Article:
Although self-efficacy has long been established as an important variable for psychological wellbeing across a range of contexts, coping self-efficacy, a subtype of self-efficacy specific to the function of coping, has only recently begun to receive research attention. In addition, despite support from both self-efficacy theory and coping theory, the relationship between coping self-efficacy and coping behaviour in the face of stressful events has not previously been considered. This thesis explores the importance of coping self-efficacy for psychological wellbeing in a new context, recovery after stroke, and investigates the relationship between coping self-efficacy and coping behaviour in the face of this stressor. Stroke was selected as a suitable context for this exploration given its high incidence, lengthy recovery period and the prevalence of significant post stroke psychological distress. The thesis explores four key questions: (i) is coping self-efficacy related to psychological wellbeing for people recovering from stroke, (ii) what types of coping behaviours are related to coping self-efficacy during recovery, (iii) does coping behaviour mediate the relationship between coping self-efficacy and psychological outcomes, and (iv) what is the role of individual dispositional traits (optimism and trait anxiety) in these relations. The implications of these relationships for clinical intervention were a secondary focus of the project.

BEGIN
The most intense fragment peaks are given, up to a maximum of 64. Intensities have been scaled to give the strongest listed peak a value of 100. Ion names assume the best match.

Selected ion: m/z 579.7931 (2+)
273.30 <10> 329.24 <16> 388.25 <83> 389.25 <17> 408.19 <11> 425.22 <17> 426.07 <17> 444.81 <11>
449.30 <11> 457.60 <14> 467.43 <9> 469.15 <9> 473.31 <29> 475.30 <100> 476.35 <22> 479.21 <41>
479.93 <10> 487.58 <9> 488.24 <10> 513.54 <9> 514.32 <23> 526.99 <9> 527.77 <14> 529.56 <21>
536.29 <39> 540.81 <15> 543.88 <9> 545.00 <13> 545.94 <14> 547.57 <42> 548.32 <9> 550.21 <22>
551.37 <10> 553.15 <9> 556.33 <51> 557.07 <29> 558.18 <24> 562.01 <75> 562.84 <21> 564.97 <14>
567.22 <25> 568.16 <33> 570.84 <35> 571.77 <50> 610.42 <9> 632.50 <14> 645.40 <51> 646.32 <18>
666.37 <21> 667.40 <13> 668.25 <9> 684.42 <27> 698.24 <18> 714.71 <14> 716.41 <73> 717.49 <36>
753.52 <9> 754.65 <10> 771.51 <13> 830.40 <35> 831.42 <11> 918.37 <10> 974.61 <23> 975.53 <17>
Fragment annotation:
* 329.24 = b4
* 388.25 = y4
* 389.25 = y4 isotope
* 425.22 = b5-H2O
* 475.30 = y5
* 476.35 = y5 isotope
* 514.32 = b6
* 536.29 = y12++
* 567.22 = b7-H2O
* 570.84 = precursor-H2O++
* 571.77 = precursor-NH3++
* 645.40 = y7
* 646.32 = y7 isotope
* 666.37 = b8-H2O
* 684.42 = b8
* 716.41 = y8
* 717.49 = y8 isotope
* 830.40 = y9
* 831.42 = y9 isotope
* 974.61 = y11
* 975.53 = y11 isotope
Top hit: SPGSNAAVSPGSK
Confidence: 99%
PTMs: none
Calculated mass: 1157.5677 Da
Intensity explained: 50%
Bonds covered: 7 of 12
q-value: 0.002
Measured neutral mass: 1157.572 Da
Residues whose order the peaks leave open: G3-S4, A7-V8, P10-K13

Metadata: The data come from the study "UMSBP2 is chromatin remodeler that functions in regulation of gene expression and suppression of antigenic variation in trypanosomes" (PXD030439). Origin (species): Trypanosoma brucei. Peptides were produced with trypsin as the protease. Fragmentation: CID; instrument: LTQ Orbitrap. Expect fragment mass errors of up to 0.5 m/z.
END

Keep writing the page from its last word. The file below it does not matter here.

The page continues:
|Qualification||Doctor of Philosophy|
|Publication status||Unpublished - 2008|